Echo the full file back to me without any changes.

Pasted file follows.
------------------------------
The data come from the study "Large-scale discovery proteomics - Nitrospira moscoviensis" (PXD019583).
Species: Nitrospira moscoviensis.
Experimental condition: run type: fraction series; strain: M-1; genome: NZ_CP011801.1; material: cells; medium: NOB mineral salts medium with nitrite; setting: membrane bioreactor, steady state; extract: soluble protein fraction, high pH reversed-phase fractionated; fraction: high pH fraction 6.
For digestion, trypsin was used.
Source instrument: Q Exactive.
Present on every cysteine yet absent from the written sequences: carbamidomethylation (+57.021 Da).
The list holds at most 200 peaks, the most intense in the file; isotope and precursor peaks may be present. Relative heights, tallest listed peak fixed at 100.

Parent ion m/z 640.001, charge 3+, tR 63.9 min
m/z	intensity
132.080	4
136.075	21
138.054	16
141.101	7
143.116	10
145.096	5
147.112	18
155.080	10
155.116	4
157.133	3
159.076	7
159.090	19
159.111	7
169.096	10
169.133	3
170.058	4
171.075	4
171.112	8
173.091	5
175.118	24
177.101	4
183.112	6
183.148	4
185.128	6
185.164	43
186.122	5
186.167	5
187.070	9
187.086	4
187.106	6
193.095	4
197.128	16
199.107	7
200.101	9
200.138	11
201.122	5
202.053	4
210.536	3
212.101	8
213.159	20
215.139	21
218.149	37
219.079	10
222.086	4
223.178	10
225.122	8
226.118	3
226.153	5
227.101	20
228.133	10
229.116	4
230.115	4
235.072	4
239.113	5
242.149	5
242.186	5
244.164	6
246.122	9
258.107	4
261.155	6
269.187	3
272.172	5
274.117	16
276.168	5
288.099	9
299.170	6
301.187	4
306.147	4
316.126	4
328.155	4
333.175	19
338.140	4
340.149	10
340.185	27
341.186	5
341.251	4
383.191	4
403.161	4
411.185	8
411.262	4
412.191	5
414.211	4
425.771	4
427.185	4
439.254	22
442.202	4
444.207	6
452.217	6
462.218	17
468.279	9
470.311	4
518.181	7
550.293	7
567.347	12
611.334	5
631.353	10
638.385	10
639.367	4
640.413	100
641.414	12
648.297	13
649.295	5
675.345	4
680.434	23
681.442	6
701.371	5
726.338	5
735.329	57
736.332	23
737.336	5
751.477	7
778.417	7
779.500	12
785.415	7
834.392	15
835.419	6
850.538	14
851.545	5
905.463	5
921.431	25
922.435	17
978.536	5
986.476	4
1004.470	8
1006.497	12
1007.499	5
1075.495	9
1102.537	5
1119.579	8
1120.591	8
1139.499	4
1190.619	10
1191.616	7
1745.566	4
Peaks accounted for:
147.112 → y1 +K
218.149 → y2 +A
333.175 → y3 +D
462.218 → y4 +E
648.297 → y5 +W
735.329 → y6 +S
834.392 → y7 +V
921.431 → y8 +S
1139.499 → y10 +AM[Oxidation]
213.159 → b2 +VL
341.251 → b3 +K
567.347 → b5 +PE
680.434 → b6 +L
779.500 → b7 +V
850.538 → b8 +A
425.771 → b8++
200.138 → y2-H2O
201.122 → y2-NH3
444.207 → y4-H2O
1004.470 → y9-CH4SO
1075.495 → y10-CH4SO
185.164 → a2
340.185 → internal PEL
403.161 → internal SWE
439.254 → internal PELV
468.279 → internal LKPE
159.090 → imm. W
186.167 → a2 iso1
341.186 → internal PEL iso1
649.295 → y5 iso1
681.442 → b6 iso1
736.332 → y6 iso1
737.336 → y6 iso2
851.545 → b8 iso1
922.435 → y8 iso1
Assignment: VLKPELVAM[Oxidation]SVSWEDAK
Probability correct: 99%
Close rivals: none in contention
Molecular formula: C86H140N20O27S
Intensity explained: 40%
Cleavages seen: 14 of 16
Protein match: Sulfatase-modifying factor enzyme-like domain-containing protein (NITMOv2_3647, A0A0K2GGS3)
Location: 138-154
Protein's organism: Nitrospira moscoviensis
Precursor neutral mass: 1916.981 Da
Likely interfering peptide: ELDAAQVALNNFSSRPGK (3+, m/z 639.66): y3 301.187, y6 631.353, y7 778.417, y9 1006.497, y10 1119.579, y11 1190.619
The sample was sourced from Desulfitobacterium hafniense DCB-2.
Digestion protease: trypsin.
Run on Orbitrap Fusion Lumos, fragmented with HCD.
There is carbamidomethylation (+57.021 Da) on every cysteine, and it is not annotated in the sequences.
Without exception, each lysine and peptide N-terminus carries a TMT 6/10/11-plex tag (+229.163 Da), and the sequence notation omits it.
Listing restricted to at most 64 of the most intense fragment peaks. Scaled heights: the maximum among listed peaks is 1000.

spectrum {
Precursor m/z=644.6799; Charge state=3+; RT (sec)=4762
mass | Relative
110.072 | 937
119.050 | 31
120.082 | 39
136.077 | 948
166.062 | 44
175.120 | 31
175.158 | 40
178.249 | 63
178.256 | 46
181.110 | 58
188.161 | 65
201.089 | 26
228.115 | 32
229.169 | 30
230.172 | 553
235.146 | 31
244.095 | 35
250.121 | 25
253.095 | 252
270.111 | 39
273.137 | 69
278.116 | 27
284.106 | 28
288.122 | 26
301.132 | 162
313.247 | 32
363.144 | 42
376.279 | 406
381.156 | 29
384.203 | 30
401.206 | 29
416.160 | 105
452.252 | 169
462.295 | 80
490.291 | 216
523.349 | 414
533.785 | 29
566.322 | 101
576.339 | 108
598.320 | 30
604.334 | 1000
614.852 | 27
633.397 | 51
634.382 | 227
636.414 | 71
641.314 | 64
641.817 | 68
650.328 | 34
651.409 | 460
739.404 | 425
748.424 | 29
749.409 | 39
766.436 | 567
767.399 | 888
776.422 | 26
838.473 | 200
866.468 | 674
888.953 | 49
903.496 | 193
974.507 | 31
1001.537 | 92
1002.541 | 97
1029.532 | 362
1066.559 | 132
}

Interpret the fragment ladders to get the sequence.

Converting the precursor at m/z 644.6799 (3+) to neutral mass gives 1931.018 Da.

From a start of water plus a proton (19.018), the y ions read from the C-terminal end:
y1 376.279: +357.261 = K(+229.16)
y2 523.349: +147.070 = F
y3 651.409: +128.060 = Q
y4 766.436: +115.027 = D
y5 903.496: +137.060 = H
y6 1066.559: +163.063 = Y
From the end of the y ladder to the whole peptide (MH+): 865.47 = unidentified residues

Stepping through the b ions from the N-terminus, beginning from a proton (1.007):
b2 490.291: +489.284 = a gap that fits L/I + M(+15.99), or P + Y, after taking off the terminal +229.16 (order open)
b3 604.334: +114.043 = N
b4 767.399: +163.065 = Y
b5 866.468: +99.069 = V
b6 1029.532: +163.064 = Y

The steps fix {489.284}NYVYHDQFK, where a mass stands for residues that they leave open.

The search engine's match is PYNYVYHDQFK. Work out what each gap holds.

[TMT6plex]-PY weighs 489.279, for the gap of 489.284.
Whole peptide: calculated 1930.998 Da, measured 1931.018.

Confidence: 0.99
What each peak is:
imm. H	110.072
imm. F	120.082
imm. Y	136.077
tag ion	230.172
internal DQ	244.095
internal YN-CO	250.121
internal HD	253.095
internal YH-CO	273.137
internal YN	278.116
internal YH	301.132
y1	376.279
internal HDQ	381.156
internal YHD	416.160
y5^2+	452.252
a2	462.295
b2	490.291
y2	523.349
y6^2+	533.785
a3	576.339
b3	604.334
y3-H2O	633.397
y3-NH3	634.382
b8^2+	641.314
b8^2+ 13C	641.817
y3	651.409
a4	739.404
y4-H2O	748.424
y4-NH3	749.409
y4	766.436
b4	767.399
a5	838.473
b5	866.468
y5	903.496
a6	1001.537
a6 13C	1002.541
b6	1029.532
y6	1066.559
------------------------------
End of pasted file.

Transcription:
The data come from the study "Large-scale discovery proteomics - Nitrospira moscoviensis" (PXD019583).
Species: Nitrospira moscoviensis.
Experimental condition: run type: fraction series; strain: M-1; genome: NZ_CP011801.1; material: cells; medium: NOB mineral salts medium with nitrite; setting: membrane bioreactor, steady state; extract: soluble protein fraction, high pH reversed-phase fractionated; fraction: high pH fraction 6.
For digestion, trypsin was used.
Source instrument: Q Exactive.
Present on every cysteine yet absent from the written sequences: carbamidomethylation (+57.021 Da).
The list holds at most 200 peaks, the most intense in the file; isotope and precursor peaks may be present. Relative heights, tallest listed peak fixed at 100.

Parent ion m/z 640.001, charge 3+, tR 63.9 min
m/z	intensity
132.080	4
136.075	21
138.054	16
141.101	7
143.116	10
145.096	5
147.112	18
155.080	10
155.116	4
157.133	3
159.076	7
159.090	19
159.111	7
169.096	10
169.133	3
170.058	4
171.075	4
171.112	8
173.091	5
175.118	24
177.101	4
183.112	6
183.148	4
185.128	6
185.164	43
186.122	5
186.167	5
187.070	9
187.086	4
187.106	6
193.095	4
197.128	16
199.107	7
200.101	9
200.138	11
201.122	5
202.053	4
210.536	3
212.101	8
213.159	20
215.139	21
218.149	37
219.079	10
222.086	4
223.178	10
225.122	8
226.118	3
226.153	5
227.101	20
228.133	10
229.116	4
230.115	4
235.072	4
239.113	5
242.149	5
242.186	5
244.164	6
246.122	9
258.107	4
261.155	6
269.187	3
272.172	5
274.117	16
276.168	5
288.099	9
299.170	6
301.187	4
306.147	4
316.126	4
328.155	4
333.175	19
338.140	4
340.149	10
340.185	27
341.186	5
341.251	4
383.191	4
403.161	4
411.185	8
411.262	4
412.191	5
414.211	4
425.771	4
427.185	4
439.254	22
442.202	4
444.207	6
452.217	6
462.218	17
468.279	9
470.311	4
518.181	7
550.293	7
567.347	12
611.334	5
631.353	10
638.385	10
639.367	4
640.413	100
641.414	12
648.297	13
649.295	5
675.345	4
680.434	23
681.442	6
701.371	5
726.338	5
735.329	57
736.332	23
737.336	5
751.477	7
778.417	7
779.500	12
785.415	7
834.392	15
835.419	6
850.538	14
851.545	5
905.463	5
921.431	25
922.435	17
978.536	5
986.476	4
1004.470	8
1006.497	12
1007.499	5
1075.495	9
1102.537	5
1119.579	8
1120.591	8
1139.499	4
1190.619	10
1191.616	7
1745.566	4
Peaks accounted for:
147.112 → y1 +K
218.149 → y2 +A
333.175 → y3 +D
462.218 → y4 +E
648.297 → y5 +W
735.329 → y6 +S
834.392 → y7 +V
921.431 → y8 +S
1139.499 → y10 +AM[Oxidation]
213.159 → b2 +VL
341.251 → b3 +K
567.347 → b5 +PE
680.434 → b6 +L
779.500 → b7 +V
850.538 → b8 +A
425.771 → b8++
200.138 → y2-H2O
201.122 → y2-NH3
444.207 → y4-H2O
1004.470 → y9-CH4SO
1075.495 → y10-CH4SO
185.164 → a2
340.185 → internal PEL
403.161 → internal SWE
439.254 → internal PELV
468.279 → internal LKPE
159.090 → imm. W
186.167 → a2 iso1
341.186 → internal PEL iso1
649.295 → y5 iso1
681.442 → b6 iso1
736.332 → y6 iso1
737.336 → y6 iso2
851.545 → b8 iso1
922.435 → y8 iso1
Assignment: VLKPELVAM[Oxidation]SVSWEDAK
Probability correct: 99%
Close rivals: none in contention
Molecular formula: C86H140N20O27S
Intensity explained: 40%
Cleavages seen: 14 of 16
Protein match: Sulfatase-modifying factor enzyme-like domain-containing protein (NITMOv2_3647, A0A0K2GGS3)
Location: 138-154
Protein's organism: Nitrospira moscoviensis
Precursor neutral mass: 1916.981 Da
Likely interfering peptide: ELDAAQVALNNFSSRPGK (3+, m/z 639.66): y3 301.187, y6 631.353, y7 778.417, y9 1006.497, y10 1119.579, y11 1190.619
The sample was sourced from Desulfitobacterium hafniense DCB-2.
Digestion protease: trypsin.
Run on Orbitrap Fusion Lumos, fragmented with HCD.
There is carbamidomethylation (+57.021 Da) on every cysteine, and it is not annotated in the sequences.
Without exception, each lysine and peptide N-terminus carries a TMT 6/10/11-plex tag (+229.163 Da), and the sequence notation omits it.
Listing restricted to at most 64 of the most intense fragment peaks. Scaled heights: the maximum among listed peaks is 1000.

spectrum {
Precursor m/z=644.6799; Charge state=3+; RT (sec)=4762
mass | Relative
110.072 | 937
119.050 | 31
120.082 | 39
136.077 | 948
166.062 | 44
175.120 | 31
175.158 | 40
178.249 | 63
178.256 | 46
181.110 | 58
188.161 | 65
201.089 | 26
228.115 | 32
229.169 | 30
230.172 | 553
235.146 | 31
244.095 | 35
250.121 | 25
253.095 | 252
270.111 | 39
273.137 | 69
278.116 | 27
284.106 | 28
288.122 | 26
301.132 | 162
313.247 | 32
363.144 | 42
376.279 | 406
381.156 | 29
384.203 | 30
401.206 | 29
416.160 | 105
452.252 | 169
462.295 | 80
490.291 | 216
523.349 | 414
533.785 | 29
566.322 | 101
576.339 | 108
598.320 | 30
604.334 | 1000
614.852 | 27
633.397 | 51
634.382 | 227
636.414 | 71
641.314 | 64
641.817 | 68
650.328 | 34
651.409 | 460
739.404 | 425
748.424 | 29
749.409 | 39
766.436 | 567
767.399 | 888
776.422 | 26
838.473 | 200
866.468 | 674
888.953 | 49
903.496 | 193
974.507 | 31
1001.537 | 92
1002.541 | 97
1029.532 | 362
1066.559 | 132
}

Interpret the fragment ladders to get the sequence.

Converting the precursor at m/z 644.6799 (3+) to neutral mass gives 1931.018 Da.

From a start of water plus a proton (19.018), the y ions read from the C-terminal end:
y1 376.279: +357.261 = K(+229.16)
y2 523.349: +147.070 = F
y3 651.409: +128.060 = Q
y4 766.436: +115.027 = D
y5 903.496: +137.060 = H
y6 1066.559: +163.063 = Y
From the end of the y ladder to the whole peptide (MH+): 865.47 = unidentified residues

Stepping through the b ions from the N-terminus, beginning from a proton (1.007):
b2 490.291: +489.284 = a gap that fits L/I + M(+15.99), or P + Y, after taking off the terminal +229.16 (order open)
b3 604.334: +114.043 = N
b4 767.399: +163.065 = Y
b5 866.468: +99.069 = V
b6 1029.532: +163.064 = Y

The steps fix {489.284}NYVYHDQFK, where a mass stands for residues that they leave open.

The search engine's match is PYNYVYHDQFK. Work out what each gap holds.

[TMT6plex]-PY weighs 489.279, for the gap of 489.284.
Whole peptide: calculated 1930.998 Da, measured 1931.018.

Confidence: 0.99
What each peak is:
imm. H	110.072
imm. F	120.082
imm. Y	136.077
tag ion	230.172
internal DQ	244.095
internal YN-CO	250.121
internal HD	253.095
internal YH-CO	273.137
internal YN	278.116
internal YH	301.132
y1	376.279
internal HDQ	381.156
internal YHD	416.160
y5^2+	452.252
a2	462.295
b2	490.291
y2	523.349
y6^2+	533.785
a3	576.339
b3	604.334
y3-H2O	633.397
y3-NH3	634.382
b8^2+	641.314
b8^2+ 13C	641.817
y3	651.409
a4	739.404
y4-H2O	748.424
y4-NH3	749.409
y4	766.436
b4	767.399
a5	838.473
b5	866.468
y5	903.496
a6	1001.537
a6 13C	1002.541
b6	1029.532
y6	1066.559